Re: personal revelations

From: John Burgeson (
Date: Thu Feb 20 2003 - 17:16:28 EST

  • Next message: "Re: personal revelations"

    Terry wrote a pretty good response on the revelation question. I have a few

    "TheJudeo-Christian message is primarily about what Jesus did in history to
    accomplish our salvation--it's not primarily about some subjective religious
    experience or knowledge."

    Actually, it is about both, I'd argue. Both our rational nature, what we
    know from the scriptures and our intuitive nature, our own experiences of
    God. William of Occham opened the door to this meaning 800 or so years ago
    -- the "marriage of mind and heart" was the focus of church scholars all
    through the late middle ages. Meister Eckhart (1260-1327) argued the one
    must move beyond sensory knowledge, that a person's union with God was
    "beyond rationality," and not achieved through human effort but by the grace
    of God. Experiences, he asserted, would differ from person to person, and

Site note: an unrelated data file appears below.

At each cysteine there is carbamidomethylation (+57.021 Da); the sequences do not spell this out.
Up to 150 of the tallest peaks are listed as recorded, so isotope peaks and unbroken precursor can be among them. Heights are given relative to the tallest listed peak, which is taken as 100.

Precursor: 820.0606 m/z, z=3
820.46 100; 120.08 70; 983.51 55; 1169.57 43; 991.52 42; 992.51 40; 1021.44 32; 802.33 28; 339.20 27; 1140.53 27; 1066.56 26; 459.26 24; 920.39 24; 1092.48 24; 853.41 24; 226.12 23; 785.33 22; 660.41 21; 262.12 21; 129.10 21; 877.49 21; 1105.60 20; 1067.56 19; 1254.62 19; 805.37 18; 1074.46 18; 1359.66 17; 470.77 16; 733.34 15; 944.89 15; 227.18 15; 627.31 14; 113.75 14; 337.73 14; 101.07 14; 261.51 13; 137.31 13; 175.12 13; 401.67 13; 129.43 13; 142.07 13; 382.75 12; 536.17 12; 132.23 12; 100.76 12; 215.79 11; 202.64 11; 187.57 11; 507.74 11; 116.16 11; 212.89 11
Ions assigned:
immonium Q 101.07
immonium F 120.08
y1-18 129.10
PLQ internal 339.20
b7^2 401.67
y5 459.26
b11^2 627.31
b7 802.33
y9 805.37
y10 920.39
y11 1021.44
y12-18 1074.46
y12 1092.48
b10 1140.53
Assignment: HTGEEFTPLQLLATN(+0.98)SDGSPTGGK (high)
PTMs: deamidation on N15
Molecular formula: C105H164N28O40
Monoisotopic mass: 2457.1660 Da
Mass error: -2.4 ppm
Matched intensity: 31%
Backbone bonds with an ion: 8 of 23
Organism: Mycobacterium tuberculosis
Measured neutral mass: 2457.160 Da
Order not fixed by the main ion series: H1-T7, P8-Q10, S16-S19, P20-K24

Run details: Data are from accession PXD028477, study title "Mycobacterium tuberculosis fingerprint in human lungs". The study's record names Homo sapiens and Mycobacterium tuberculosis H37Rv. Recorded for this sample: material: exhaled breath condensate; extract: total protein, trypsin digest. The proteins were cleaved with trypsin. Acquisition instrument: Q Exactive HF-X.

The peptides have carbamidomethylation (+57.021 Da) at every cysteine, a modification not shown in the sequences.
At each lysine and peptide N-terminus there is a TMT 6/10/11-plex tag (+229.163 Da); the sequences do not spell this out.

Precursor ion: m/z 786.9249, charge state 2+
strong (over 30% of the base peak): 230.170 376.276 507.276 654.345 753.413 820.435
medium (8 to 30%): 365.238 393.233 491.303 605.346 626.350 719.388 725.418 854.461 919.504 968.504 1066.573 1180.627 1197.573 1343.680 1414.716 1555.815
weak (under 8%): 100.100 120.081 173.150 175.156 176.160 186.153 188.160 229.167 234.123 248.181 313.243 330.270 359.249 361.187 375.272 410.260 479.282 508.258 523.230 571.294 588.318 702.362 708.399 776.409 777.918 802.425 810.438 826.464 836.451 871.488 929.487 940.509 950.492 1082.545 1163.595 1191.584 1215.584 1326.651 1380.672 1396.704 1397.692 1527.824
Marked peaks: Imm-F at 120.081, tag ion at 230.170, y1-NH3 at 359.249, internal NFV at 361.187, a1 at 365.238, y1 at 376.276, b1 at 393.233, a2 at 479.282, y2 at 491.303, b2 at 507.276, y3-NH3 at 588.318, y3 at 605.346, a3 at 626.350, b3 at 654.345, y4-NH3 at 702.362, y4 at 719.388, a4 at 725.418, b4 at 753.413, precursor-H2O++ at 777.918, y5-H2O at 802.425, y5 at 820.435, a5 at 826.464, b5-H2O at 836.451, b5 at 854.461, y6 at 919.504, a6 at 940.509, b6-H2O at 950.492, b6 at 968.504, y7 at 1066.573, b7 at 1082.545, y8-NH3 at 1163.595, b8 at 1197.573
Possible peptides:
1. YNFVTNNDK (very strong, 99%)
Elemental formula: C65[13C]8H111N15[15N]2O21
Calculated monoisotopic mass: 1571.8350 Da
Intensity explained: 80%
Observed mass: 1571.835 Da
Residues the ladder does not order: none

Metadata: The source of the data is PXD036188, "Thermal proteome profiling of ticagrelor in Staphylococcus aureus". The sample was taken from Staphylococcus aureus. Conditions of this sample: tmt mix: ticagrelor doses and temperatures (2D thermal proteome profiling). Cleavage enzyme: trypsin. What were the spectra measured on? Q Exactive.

would transcend human knowledge.

    "The Jesus told me (apart from the Word) piety of much of modern
    evangelicalism is equally suspect. That which unites traditional Roman
    Catholic theology/piety, Pentecostal and charismatic theology, and many
    non-Christian religions is religious experience. The emphasis on the
    objective, historical facts of the doing and dying and rising again of Jesus
    Christ distinguishes Biblical Christianity from all these things."

    I agree with Terry on this, as long as it is not taken to say that the
    mystic is unimportant. And I think we have some denominations (I will not
    specify) who have done this as well. There is a balance necessary, and this
    balance may not be the same for all people.

    "I do want to remind us again of the purposes of this group. As a group
    we're not interested in general issues of theology (such as this one), or
    general issues in politics or social concerns, but the intersection of
    Christian faith (as outlined in the ASA statement of faith) and scientific

    I will argue in return that this subject is necessarily at the very
    forefront of this intersection. Ockam may not have recognized this, but by
    Pascal's time, he certainly did. The Enlightenment, and logical positivism,
    created a substantial unbalance, of course, and we are just now (the past
    20-30 years) becoming to correct this. In my judgement, having joined the
    ASA 30+ years ago, we spend (as a group) little time on this issue and far
    too much time (and space and ink and paper) on rehashing secondary
    considerations, like the reconciling of early Genesis with scientific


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